The Liberal government has laid out a proposal for rules that will help crack down on harmful content on the internet.
Specifically, the government suggests that major online platforms like Facebook, Twitter, Instagram, YouTube and PornHub should be deemed “online communications service providers” that be regulated under a new ‘Digital Safety Commission.’
This group would consist of a digital safety commissioner, a digital recourse council and an advisory board assisting both. Together, these bodies would require online platforms to remove the following five categories of abusive content within 24 hours:
Child sexual exploitation
Incitement to violence
Non-consensual sharing of intimate images
These categories draw from offences that are already outlined in Canada’s Criminal Code. In a July 29th media briefing, the government cited the 2017 attack on a Quebec City mosque and the 2019 mosque attack in Christchurch, New Zealand as examples of instances where people became radicalized by content online and/or content related to these incidents were not removed from social media platforms.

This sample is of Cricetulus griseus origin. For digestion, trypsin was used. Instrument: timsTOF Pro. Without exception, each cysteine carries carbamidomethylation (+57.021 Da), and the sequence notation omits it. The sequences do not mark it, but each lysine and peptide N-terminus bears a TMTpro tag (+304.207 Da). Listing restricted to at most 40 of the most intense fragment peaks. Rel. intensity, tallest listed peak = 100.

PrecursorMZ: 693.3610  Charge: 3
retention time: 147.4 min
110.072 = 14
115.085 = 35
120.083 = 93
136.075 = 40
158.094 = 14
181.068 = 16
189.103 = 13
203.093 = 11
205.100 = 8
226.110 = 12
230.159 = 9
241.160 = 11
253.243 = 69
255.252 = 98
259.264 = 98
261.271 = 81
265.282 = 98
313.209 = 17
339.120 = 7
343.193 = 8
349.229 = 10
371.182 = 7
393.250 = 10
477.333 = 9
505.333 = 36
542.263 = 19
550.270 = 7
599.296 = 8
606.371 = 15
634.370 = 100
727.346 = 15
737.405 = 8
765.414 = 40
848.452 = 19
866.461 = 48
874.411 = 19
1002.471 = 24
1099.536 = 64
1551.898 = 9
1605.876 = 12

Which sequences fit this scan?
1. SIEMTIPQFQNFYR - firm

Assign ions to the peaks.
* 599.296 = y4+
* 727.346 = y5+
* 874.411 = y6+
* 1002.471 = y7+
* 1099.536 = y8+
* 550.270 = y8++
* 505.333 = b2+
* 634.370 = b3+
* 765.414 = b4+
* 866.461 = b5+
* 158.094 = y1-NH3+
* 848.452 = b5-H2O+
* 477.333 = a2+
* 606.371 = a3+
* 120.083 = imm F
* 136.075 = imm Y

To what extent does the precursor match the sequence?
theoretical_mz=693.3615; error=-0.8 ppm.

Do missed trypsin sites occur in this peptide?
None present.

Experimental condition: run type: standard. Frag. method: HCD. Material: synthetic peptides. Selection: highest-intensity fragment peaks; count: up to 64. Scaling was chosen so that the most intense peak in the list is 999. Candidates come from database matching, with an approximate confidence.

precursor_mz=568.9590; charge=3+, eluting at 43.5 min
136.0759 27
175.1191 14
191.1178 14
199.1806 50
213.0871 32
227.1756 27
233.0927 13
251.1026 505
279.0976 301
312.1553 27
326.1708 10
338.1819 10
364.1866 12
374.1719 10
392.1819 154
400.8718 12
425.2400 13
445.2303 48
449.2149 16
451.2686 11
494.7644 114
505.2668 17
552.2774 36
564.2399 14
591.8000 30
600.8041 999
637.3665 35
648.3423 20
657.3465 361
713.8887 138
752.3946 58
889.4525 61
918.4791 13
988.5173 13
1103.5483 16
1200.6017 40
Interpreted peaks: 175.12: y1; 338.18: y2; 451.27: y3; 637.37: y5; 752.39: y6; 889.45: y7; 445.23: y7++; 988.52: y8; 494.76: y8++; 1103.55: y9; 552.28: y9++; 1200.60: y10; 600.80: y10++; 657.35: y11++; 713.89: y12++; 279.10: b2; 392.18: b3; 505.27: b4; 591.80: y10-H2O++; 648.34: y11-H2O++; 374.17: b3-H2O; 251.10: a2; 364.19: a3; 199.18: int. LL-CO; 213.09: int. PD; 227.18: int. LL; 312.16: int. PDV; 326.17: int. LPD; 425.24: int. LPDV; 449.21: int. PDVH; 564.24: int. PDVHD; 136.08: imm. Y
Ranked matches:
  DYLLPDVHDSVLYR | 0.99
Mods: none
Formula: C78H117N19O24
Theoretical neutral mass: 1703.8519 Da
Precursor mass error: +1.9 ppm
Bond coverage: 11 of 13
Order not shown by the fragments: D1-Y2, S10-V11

Failure to comply with these rules would result in fines of $25 million or up to five percent of a platform’s gross global revenue, whichever is higher. As the Canadian Press notes, this would mean, as an example, that Facebook would have to pay as much as $5.4 billion, based on its revenues from last year.
However, this regulation would not include messaging apps like WhatsApp or telecom companies like Bell, Rogers or Telus.
It remains to be seen what, if anything, may come about from this proposal, but with rumours abound of a possible federal election in the fall, we might hear more in due time.
For now, the government is seeking public feedback on the proposal — you can read more about that here.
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